Writing and Evaluating Expressions with Addition and Subtraction

Rating

Ø 5.0 / 1 ratings
The authors
Susan S.

Writing and Evaluating Expressions with Addition and Subtraction

In everyday life, we often need to determine amounts, solve problems, or make decisions based on mathematical calculations. Writing and evaluating expressions with addition and subtraction are fundamental skills in arithmetic that allow us to convert real-world situations into mathematical terms and then solve them.

Writing expressions involves creating algebraic statements that encapsulate real-world scenarios using symbols and numbers. Evaluating expressions means calculating the numerical value of these algebraic expressions, primarily through operations like addition and subtraction.

Writing and Evaluating Expressions – Explanation

Similar to writing numerical expressions, writing and evaluating expressions with addition and subtraction is crucial for problem-solving in various contexts, including budgeting, planning events, and academic scenarios.

Step Example
Step 1: Identify the Problem
Step 2: Define the Variables
Step 3: Write the Expression and Step 4: Substitute Known Values
Step 5: Evaluate the Expression
Step 6: Verify the Solution

Writing and Evaluating Expressions – Example

This section will show you how to turn real-life situations into math problems and find the answers. Here's a table of keywords that can help you figure out which math operation to use:

Operation Keywords
Subtraction minus, subtract, less, decrease, fewer, remove

By recognizing these keywords, you can write and solve math expressions more easily! Let's explore some examples to practice.

Example 1: You are organizing a community clean-up and need to plan the volunteer hours. You estimate that the clean-up will take a total of 120 hours, but several volunteers have already signed up for some of the hours.

Write an expression to determine how many more volunteer hours are needed.
If volunteers have already signed up for 78 hours, evaluate the expression to find out how many more hours are needed.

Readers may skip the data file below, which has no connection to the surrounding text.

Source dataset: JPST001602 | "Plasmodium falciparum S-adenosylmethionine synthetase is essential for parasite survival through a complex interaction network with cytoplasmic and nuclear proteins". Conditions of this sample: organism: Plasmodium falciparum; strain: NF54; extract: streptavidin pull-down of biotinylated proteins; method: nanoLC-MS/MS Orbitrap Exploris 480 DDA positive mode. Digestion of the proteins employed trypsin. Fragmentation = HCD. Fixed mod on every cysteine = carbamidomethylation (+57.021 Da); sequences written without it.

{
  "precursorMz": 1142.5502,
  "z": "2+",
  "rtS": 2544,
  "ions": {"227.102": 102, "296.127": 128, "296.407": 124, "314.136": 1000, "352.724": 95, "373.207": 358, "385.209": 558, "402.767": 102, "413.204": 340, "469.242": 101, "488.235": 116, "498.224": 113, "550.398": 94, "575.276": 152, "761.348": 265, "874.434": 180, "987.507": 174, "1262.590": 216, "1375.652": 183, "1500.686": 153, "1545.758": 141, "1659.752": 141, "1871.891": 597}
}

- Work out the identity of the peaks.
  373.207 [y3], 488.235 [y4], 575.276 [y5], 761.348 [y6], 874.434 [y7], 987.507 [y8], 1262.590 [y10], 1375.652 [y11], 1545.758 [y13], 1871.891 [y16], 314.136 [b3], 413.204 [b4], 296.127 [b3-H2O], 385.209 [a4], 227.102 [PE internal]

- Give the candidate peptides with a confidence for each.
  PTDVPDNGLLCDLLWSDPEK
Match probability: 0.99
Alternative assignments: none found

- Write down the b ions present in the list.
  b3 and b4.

Example 2: In a board game, you start with 0 points and earn points each round. If in the first round, you earn 15 points and in the second round you earn double the first round, how many total points do you have after two rounds?

Write an expression for the total points after two rounds.
Evaluate this expression to find out the total points earned.

Writing and Evaluating Expressions – Practice

Practice writing and evaluating expressions on your own!

Writing and Evaluating Expressions – Summary

Understanding how to write and evaluate expressions with addition and subtraction is essential for solving real-world problems efficiently. This skill forms the foundation of algebra and helps students and adults alike make informed decisions based on numerical data.

Key Learnings from this Text:

• Writing and evaluating expressions with addition and subtraction helps solve real-world problems by turning situations into mathematical terms.
• The process includes identifying quantities and their relationships, creating expressions, and calculating solutions.
• Recognizing keywords like "plus" and "minus" aids in correctly setting up and solving mathematical problems.

Writing and Evaluating Expressions – Frequently Asked Questions

What is an expression in mathematics?
Why is it important to write expressions?
What does evaluating an expression involve?
Can you give an example of how subtraction is used in writing expressions?
How does understanding these concepts help in daily life?
Are there tools or strategies to help with writing and evaluating expressions?
What's the difference between an algebraic and an arithmetic expression?
Can errors occur when evaluating expressions?
Is it important to teach these skills at an early age?
What are some common mistakes to avoid in writing expressions?

TranscriptWriting and Evaluating Expressions with Addition and Subtraction